“A $180 Million Lotto Winner’s Massive Mountain Estate” was the headline in the Wall Street Journal’s “Real Estate” section. The photo above the headline really did look to be many millions of dollars’ worth of breathtaking. The panorama behind the stone-and-brick estate, perched on a California mountainside, provided an unobstructed 180-degree view of the valley far below. The lush landscaping around the mansion’s acreage was the very definition of “pristine” (literally, since the forest of trees was definitely newly-planted, lottery-winner style).
The surprise for Twin Cities readers is that the article was not another expected retelling about a big lottery winner who lost it all. The former roofing company employee and Mega Millions winner was not, in fact, wallowing in debt and crushed relationships. In fact, the story was about accomplishing the kind of real estate coup that usually plays out only in daydreams.
Rick Knudsen used to look up from the front porch of his 4-bedroom home to view the progress of an enormous house being constructed on the side of distant Little San Gorgonio mountain. Then he bought the lottery ticket, won, retired, and plunked down $5.5 million for the not-yet-completed mansion. Then, “just bam bam bam…within three months, I owned it all,” he says, recounting how he added an adjoining 155-acre buffalo ranch and its accompanying steakhouse and saloon; then (why not?) another 640-acre parcel. And a home for each of his 5 kids.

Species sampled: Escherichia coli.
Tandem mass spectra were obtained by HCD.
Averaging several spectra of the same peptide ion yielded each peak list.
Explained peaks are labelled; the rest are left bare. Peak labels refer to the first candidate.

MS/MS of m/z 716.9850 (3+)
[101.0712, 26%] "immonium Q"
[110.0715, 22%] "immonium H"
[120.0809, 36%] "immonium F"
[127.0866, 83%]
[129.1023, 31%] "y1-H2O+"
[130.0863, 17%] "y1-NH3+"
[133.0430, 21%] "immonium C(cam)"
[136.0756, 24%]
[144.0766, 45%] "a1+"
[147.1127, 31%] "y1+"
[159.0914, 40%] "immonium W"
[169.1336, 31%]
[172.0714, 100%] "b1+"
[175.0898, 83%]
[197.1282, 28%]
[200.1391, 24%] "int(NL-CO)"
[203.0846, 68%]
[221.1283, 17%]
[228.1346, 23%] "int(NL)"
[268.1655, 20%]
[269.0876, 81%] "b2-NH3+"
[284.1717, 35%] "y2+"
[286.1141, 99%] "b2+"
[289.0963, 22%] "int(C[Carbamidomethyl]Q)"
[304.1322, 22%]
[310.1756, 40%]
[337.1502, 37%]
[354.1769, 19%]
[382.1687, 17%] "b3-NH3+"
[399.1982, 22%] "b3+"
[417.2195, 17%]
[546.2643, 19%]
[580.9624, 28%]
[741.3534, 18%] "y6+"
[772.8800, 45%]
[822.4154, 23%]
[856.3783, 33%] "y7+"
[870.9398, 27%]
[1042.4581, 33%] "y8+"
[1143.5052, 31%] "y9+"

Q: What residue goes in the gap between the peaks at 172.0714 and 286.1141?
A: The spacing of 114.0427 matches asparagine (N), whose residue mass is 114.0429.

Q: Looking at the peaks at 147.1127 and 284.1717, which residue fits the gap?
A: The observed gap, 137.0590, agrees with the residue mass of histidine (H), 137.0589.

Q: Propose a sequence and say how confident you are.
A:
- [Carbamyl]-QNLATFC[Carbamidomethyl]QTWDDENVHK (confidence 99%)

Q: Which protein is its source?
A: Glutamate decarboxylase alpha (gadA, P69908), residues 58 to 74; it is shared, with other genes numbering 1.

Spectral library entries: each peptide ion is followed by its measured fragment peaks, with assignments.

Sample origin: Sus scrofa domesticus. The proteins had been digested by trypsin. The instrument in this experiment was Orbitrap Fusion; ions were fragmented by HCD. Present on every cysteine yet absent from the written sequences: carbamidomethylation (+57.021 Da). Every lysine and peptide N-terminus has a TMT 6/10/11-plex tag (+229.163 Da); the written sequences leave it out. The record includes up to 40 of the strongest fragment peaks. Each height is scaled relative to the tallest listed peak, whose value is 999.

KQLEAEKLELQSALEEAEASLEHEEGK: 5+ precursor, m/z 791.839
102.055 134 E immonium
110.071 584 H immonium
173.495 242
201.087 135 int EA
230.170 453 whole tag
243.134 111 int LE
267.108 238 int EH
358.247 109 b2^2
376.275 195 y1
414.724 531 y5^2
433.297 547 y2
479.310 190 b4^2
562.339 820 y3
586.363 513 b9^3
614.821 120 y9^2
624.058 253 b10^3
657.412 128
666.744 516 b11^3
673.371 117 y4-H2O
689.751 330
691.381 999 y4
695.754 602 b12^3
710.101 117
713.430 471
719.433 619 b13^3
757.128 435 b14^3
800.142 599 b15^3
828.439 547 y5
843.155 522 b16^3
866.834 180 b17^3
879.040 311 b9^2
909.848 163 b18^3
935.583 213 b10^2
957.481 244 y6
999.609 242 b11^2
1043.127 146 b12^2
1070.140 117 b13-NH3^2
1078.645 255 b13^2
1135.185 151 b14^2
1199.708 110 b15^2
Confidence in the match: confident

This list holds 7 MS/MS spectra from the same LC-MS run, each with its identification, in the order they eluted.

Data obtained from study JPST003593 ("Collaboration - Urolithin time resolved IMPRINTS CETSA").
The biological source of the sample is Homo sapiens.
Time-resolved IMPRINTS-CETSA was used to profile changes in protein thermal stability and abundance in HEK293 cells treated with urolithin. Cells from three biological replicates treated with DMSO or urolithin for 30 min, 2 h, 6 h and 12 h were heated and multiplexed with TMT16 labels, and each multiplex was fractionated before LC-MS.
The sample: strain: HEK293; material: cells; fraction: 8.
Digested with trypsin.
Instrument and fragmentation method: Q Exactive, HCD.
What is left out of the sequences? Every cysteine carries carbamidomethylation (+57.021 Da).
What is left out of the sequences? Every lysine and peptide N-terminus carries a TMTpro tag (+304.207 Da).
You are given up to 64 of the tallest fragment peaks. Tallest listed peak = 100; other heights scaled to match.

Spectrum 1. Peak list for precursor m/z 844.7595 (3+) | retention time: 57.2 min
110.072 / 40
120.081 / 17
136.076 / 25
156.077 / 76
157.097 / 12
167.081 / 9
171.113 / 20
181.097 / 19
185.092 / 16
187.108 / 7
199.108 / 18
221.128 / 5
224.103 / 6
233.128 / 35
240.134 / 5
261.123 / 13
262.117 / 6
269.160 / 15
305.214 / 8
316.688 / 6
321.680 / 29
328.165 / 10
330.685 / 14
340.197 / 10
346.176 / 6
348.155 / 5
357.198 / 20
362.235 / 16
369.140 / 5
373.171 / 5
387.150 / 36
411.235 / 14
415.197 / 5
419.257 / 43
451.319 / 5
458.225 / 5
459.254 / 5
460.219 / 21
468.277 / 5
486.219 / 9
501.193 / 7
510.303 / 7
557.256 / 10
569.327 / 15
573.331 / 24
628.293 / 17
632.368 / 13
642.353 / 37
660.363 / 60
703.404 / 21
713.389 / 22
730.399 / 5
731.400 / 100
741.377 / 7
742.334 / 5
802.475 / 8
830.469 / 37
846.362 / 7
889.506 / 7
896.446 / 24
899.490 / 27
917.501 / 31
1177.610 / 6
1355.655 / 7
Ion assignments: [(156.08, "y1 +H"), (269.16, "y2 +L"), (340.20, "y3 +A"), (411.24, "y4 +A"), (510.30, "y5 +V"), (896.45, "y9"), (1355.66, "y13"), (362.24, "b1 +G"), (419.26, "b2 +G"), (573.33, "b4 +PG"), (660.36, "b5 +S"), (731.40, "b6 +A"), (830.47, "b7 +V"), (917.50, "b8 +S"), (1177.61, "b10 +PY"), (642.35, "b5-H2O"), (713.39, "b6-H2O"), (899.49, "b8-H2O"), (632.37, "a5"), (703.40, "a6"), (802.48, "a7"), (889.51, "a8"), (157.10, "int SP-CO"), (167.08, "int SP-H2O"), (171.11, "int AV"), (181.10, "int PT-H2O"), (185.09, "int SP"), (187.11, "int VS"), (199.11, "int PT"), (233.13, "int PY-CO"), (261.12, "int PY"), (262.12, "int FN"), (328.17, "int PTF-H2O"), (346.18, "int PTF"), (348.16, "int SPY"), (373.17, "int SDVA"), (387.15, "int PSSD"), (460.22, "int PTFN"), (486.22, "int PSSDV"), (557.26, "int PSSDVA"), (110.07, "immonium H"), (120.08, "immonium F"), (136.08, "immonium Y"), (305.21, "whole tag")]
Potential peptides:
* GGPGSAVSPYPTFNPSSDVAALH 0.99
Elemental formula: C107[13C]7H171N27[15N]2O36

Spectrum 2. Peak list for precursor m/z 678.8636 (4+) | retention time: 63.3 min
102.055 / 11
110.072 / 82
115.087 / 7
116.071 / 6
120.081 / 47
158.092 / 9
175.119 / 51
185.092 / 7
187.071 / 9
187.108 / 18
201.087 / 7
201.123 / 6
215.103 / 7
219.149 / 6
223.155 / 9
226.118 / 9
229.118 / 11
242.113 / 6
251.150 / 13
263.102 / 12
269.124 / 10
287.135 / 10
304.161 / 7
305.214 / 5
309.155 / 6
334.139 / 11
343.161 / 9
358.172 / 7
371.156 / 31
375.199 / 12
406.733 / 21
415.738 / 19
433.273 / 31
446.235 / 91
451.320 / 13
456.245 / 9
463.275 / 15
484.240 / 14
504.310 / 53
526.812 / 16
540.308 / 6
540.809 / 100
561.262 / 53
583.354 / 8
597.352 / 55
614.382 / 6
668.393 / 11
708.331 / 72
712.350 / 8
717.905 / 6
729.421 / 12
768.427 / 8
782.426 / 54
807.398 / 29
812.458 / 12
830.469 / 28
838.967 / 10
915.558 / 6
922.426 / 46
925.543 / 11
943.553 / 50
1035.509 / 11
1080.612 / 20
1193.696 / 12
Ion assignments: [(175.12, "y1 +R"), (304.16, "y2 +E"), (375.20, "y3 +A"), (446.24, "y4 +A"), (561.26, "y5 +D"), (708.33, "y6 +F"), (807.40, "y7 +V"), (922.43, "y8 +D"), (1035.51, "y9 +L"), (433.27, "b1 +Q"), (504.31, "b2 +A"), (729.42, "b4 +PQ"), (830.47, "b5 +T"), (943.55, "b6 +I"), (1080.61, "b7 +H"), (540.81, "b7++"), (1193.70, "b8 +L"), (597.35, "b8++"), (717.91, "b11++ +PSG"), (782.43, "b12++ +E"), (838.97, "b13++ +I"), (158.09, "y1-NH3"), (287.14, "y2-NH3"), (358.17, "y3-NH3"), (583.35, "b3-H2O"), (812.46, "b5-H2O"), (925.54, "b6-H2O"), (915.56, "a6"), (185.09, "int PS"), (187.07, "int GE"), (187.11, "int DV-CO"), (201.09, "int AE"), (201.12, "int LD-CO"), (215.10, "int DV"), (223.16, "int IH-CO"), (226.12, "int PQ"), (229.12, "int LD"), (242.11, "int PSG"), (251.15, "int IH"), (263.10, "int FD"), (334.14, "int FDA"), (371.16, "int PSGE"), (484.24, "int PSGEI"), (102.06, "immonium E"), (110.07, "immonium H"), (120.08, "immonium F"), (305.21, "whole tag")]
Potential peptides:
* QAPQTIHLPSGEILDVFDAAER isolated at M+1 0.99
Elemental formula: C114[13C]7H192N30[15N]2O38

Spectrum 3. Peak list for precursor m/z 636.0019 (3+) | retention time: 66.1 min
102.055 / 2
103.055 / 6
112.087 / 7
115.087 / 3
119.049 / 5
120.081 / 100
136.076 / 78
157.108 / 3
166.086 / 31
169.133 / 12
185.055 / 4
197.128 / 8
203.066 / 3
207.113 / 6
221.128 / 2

The best part of this lottery/real estate story lies not with the details of the 16,000 square feet of living space in the new digs, nor the elevator, car collector’s garage, gym, wine cellar, the 5 ½ mile hiking and driving trail, stocked fishing pond, nor the 17-seat movie theater. It’s not in how the 45 grass-and-apple fed buffalo are served at the steakhouse, nor that, all in, he spent just $11.5 million for the entire domain—purchases all “driven by feeling” rather than investment returns.
The best part might be that he hooked up with the right financial manager, so he’s worth more today than when he won the lottery. Or it might be what comprises a second, less luck-driven windfall, since he’s just listed the entire assemblage for a not unrealistic $26 million. The reason he’s selling? Because assembling the domain was so much fun, he’s eager to tackle another challenge.
If you are ready to open the book on your own Twin Cities real estate story, luck doesn’t need to play a leading role. Just give RE/MAX Preferred a call!